Typically, companies with BYOD policies focus on specific mobile phones, tablets and their OSes, attempting to add each new model into their mobile device management schemes. Instead, a more effective approach is to control data access through digital rights -- regardless of the hardware, according to Carol Fawcett, CIO of Dell Software Group.
"Instead of worrying about their devices, we focused on enabling access to the apps and data needed by the appropriate individuals regardless of device," she said in a statement. "We found this approach allowed us to be much more strategic and enabled us to focus on our biggest BYOD problems; security, access rights and data leakage.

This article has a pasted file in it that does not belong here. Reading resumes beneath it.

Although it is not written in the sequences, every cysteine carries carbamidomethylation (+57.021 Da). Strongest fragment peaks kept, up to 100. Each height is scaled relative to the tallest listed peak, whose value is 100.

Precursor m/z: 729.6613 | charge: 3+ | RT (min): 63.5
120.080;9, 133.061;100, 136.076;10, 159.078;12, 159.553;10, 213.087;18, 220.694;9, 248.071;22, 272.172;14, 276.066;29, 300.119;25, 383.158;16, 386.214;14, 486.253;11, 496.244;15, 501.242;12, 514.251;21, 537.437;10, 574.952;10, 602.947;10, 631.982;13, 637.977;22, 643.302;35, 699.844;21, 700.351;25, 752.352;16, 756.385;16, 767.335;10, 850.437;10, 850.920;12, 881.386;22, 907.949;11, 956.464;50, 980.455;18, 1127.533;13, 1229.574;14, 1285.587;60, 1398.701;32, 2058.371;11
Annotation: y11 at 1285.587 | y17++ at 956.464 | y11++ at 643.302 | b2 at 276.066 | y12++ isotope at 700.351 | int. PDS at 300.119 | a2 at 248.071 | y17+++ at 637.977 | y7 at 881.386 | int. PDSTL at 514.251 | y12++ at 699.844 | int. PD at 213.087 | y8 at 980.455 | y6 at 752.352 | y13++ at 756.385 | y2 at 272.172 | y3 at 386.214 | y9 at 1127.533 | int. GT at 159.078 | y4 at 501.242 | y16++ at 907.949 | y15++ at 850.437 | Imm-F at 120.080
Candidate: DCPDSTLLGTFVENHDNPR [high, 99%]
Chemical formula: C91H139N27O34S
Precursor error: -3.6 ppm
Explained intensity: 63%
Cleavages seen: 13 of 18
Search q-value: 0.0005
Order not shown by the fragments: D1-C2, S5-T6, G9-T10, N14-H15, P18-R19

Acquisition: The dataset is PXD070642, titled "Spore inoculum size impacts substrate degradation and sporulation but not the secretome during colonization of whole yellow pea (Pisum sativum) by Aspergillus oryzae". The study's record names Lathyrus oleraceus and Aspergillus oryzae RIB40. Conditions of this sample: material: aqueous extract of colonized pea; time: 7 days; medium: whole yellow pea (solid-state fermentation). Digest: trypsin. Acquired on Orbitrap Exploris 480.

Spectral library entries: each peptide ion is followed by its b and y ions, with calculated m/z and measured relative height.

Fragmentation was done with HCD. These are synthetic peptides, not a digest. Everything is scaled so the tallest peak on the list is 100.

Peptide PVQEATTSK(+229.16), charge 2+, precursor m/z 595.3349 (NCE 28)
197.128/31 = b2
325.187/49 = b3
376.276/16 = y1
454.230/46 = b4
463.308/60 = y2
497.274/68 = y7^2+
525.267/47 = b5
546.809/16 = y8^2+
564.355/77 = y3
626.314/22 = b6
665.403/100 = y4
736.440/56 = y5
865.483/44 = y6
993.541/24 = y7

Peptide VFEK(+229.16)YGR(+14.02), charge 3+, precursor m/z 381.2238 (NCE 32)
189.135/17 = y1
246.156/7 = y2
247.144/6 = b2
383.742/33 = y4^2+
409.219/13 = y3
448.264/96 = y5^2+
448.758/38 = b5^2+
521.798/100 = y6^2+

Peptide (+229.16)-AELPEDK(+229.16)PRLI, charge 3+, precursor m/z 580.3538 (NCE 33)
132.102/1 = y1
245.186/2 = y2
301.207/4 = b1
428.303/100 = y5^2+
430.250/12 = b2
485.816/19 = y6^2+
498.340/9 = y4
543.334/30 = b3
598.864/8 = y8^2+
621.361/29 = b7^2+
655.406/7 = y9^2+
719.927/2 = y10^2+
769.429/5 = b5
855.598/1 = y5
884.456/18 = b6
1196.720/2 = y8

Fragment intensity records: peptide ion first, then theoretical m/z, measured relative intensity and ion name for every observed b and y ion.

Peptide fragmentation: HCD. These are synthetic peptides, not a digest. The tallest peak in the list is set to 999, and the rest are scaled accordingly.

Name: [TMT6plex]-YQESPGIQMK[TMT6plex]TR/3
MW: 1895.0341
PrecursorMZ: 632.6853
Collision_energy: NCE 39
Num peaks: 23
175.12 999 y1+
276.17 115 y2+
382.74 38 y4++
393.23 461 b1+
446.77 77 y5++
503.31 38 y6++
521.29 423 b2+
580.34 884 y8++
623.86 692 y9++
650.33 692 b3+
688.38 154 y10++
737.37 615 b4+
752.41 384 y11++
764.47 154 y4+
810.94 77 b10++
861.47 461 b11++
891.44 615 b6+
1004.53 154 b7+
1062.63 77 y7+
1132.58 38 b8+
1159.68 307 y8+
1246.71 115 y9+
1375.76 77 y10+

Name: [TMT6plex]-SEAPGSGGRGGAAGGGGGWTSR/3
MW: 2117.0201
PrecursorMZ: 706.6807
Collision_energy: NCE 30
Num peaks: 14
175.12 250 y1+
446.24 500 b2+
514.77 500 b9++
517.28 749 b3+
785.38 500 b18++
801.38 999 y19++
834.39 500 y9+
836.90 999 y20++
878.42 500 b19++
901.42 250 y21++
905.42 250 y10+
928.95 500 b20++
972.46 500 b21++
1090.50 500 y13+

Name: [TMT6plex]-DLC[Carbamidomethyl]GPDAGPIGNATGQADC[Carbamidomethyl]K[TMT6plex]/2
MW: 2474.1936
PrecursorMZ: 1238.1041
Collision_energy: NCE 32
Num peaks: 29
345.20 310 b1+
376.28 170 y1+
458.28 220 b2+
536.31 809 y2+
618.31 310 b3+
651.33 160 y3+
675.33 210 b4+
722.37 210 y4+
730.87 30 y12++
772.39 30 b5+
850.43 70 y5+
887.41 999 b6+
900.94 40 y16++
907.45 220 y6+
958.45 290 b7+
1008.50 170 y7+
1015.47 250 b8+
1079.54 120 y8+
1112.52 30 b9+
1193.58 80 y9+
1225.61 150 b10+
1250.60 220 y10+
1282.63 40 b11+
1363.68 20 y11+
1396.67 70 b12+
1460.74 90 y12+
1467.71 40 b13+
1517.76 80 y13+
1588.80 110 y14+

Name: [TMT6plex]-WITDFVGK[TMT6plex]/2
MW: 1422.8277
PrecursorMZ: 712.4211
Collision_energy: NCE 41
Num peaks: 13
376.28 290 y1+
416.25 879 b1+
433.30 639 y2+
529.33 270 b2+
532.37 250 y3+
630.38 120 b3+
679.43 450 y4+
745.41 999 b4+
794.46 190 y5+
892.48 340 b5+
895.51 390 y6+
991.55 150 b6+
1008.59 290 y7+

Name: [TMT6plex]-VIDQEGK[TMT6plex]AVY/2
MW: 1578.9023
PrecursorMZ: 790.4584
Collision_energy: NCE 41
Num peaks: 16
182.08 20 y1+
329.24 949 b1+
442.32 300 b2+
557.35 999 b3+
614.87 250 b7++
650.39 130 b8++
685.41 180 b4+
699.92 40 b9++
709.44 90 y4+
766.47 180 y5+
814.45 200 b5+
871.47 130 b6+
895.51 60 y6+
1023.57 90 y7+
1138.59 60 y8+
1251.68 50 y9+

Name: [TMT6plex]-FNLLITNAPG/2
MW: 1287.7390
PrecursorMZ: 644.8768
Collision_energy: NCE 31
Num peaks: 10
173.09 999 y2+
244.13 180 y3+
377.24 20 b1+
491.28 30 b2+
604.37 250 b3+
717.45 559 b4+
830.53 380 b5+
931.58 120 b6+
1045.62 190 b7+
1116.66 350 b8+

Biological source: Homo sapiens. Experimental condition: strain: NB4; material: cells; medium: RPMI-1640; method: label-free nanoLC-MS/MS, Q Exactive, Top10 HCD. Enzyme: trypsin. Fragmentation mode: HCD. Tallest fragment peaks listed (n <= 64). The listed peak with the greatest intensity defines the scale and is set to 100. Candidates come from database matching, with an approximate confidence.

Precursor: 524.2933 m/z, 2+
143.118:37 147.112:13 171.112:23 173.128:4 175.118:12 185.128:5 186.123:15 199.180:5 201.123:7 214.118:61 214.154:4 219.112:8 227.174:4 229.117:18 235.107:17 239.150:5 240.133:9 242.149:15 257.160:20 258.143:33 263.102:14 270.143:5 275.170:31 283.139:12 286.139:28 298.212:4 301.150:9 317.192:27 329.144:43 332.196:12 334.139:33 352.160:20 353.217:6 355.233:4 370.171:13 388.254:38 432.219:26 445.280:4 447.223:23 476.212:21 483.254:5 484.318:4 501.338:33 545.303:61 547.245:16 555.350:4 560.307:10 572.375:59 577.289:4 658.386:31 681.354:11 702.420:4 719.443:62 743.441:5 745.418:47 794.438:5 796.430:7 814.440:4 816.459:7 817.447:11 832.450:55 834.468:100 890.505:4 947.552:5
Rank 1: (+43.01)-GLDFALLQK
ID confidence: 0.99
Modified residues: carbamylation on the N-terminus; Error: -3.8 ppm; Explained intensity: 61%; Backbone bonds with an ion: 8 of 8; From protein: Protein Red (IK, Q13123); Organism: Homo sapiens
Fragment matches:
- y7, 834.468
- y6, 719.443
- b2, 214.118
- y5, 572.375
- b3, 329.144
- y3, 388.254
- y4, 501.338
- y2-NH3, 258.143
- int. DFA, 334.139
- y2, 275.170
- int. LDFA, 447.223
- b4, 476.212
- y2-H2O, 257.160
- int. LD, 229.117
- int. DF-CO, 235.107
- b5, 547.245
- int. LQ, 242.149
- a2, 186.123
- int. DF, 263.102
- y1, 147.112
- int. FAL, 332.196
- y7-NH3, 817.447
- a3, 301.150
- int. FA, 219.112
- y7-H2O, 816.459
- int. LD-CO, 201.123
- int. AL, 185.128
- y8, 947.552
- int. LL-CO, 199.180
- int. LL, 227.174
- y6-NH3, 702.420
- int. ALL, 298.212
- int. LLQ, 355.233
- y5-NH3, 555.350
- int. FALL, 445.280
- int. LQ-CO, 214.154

"This includes using an active directory-type system database to understand who these employees are and then provision the devices accordingly," Fawcett said.
BYOD is resulting in increased complexity (Source: Dell Software)
Six in ten organizations (59%) indicated that without BYOD they think they could get left behind - this figure is largely made up of those who are already benefitting from BYOD, and is highest in Italy and the USA (both 72%) and lowest in Germany (39%) - the country also least likely to manage users over devices.
On average, Dell survey respondents identified four personal gains for their employees, including more flexible working hours, the ability to foster creativity, speediedr innovation, and better teamwork/collaboration.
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